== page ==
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Jazz & Classics ... & Everything Else

Posted: May 16, 2013 - 12:00am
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Professional cellist Evan Drachman teaches a workshop for violin teacher Guo Hua Xia's Ursa Minor student ensemble at North Light United Church on Tuesday. Drachman has been playing and teaching as part of the Juneau Jazz & Classics music festival.  Michael Penn / Juneau Empire
Michael Penn / Juneau Empire
Professional cellist Evan Drachman teaches a workshop for violin teacher Guo Hua Xia's Ursa Minor student ensemble at North Light United Church on Tuesday. Drachman has been playing and teaching as part of the Juneau Jazz & Classics music festival.

 

It’s called “Juneau Jazz & Classics,” but as any festival goer knows, that label only tells part of the story. This year’s guest artists, as in previous years, have represented a wide range of musical genres -- from Arlo Guthrie’s American folk, to Lil’ Ed & The Blues Imperials’ Chicago blues, to Booker T Jones’ inimitable R&B and funk. (However, even if it’s more accurate, “Juneau Jazz & Classics & Blues & Folk & Funk” doesn’t sound quite as catchy.)

This year’s jazz guests included the Grace Kelly Quintet, vocalist Lorraine Feather and pianist Russell Ferrante. On the classical side, the lineup included returning guests the Jasper String Quartet, violinist Paul Rosenthal, pianist Richard Dowling and cellist Evan Drachman, as well as new visitors clarinetist Jose Franch-Ballester and guitarist Robert Belinic.

Even within those main categories, however, there is lots of room for the unexpected -- a move into ragtime or rock, for example.

Pushing past expected boundaries is part of what makes the annual festival, begun in 1987 by Linda Rosenthal, so successful. Rosenthal’s flexible and fluid approach to planning extends past genre to include venue, structure, audience and cost. She’s sought out unusual spaces like the Alaskan Brewing Co. Depot and the Lucky Lady, attracting listeners across a wide range of age groups. She’s kept some events, like the concerts in the State Office Building atrium, completely free. And she’s kept the lineup interesting, mixing return performers with new guests, rising stars with true musical legends. It’s a non-formula that’s really paid off -- for Juneau listeners, especially.

This year’s festival, the 27th, is now in the final stretch, with three more days of performances. Tonight, May 16, it’s Mendelssohn & More! with Paul Rosenthal, Evan Drachman and Richard Dowling, Robert Belinic, and Jose Franch-Ballester. They’ll perform at 7:30 p.m. at the Chapel by the Lake out at UAS. Friday Night it’s jazz from The Grace Kelly Quintet 

at the JACC, beginning at 8 p.m.

And Saturday, last up, is the grande finale concert with Booker T. Jones. He plays at 8 p.m. at Centennial Hall.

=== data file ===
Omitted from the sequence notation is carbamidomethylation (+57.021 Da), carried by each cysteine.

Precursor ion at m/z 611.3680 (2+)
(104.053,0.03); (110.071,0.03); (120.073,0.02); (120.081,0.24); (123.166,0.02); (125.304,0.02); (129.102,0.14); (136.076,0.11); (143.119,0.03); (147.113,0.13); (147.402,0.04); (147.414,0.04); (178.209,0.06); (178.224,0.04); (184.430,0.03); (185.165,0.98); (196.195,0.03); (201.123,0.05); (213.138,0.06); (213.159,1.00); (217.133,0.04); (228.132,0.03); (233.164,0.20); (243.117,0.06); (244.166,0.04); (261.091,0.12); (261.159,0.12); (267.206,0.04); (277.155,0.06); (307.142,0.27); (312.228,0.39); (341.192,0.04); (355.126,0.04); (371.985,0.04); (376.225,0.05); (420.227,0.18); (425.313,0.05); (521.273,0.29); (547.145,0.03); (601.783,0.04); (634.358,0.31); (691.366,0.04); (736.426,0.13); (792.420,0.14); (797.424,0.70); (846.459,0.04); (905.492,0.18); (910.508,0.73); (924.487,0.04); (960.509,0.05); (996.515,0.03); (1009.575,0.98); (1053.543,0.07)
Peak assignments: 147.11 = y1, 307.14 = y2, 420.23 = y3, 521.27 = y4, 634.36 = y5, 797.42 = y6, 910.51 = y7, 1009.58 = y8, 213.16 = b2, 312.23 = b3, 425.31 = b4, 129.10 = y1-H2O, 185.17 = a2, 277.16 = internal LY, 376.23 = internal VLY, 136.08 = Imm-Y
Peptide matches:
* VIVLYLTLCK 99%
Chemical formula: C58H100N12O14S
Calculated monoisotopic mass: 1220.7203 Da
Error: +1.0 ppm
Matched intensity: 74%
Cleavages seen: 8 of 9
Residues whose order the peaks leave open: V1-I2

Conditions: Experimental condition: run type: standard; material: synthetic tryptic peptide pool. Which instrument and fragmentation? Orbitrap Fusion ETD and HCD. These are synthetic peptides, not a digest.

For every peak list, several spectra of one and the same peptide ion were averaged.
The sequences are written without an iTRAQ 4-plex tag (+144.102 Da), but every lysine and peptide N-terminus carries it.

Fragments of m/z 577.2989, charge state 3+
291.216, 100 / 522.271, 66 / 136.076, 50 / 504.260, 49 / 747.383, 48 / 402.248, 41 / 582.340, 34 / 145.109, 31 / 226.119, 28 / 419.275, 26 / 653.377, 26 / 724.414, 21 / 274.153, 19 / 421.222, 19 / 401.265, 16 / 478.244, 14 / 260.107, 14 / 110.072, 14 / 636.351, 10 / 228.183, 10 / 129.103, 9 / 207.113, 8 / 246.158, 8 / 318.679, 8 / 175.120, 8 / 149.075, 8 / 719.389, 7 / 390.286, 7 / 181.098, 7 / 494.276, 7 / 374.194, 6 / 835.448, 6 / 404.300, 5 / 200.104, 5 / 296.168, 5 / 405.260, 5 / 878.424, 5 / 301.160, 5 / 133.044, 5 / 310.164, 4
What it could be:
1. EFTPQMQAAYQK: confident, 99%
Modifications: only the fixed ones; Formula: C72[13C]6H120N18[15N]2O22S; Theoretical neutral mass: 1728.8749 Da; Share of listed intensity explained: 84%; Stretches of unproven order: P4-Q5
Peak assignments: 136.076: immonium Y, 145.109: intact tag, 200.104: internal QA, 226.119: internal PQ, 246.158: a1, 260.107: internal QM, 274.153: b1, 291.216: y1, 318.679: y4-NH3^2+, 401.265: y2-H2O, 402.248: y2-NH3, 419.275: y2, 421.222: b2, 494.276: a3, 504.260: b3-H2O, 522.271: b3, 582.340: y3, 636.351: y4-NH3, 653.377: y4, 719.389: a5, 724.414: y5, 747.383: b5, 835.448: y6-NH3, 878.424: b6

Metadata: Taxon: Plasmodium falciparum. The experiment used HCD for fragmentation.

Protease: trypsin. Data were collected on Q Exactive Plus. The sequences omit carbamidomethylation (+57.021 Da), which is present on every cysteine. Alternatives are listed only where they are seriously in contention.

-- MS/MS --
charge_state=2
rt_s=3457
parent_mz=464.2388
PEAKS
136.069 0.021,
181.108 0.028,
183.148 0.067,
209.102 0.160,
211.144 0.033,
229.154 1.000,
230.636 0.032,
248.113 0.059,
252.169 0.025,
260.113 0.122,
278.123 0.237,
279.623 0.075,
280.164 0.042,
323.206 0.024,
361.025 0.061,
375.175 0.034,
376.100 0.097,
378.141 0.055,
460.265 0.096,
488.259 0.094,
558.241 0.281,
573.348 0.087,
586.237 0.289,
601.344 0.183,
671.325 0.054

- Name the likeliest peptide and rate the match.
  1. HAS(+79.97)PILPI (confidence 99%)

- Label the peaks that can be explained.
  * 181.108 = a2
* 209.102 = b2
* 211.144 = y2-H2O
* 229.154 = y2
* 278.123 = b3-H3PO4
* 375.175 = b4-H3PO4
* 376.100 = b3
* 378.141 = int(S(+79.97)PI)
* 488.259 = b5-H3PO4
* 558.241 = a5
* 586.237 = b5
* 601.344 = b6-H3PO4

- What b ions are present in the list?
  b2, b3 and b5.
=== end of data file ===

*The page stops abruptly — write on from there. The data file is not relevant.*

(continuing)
Jones is a great choice for this festival -- not just because he’s amazing, but because he’s a strong example of someone who’s been remarkably successful in spanning genres and generations of listeners with his approach to his work.

His impact on American music began in 1962, with the release of his band’s funky instrumental “Green Onions” (even if you don’t think you know it, you do) and took off from there. Over the next 10 years, Booker T. & the MG’s released what is widely considered some of the most influential soul music ever written. One of Jones’ four Grammys was a Lifetime Achievement Award in 2007 for his work with the MGs.

But, unlike many musicians who made a splash in the 1960s and 1970s, Jones is still shaping that impact in 2013. His first solo album, “Potato Hole,” released in 2009, won a Grammy in 2010 for Best Pop Instrumental Album -- as did his second, “The Road from Memphis.” released in 2011. Both feature interesting cross-generational collaborations: “Potato Hole’ features backing band Drive-by Truckers and guitar work by Neil Young on 9 out on 10 tracks, while “The Road from Memphis” features backing music from hip-hop band The Roots, and appearances by guest vocalists Matt Berninger of the National, Sharon Jones, Yim Yames of My Morning Jacket, and Lou Reed; Jones himself sings on “Down in Memphis.”

“The Road from Memphis” was co-produced by the Roots’ drummer Ahmir Thompson. In 2011 article in the New York Times, Thompson said that just as Booker T & the MG’s 1960s recordings are still sampled by rappers, he wanted to make the kind of record hip hop artists of 2051 would want to sample.

If Thompson is right, Jones’ work will still be current 100 years after he started making music. Talk about pushing past boundaries.

Booker T. Jones will perform Saturday at 8 p.m. at Centennial Hall. For more information, visit www.jazzandclassics.org/

•••

Also, on Saturday, Jazz & Classics has partnered with UAS an the JAHC to host Community Day on Campus, an annual event featuring local live music. For more details, see the brief on page C3 or visit Arts online.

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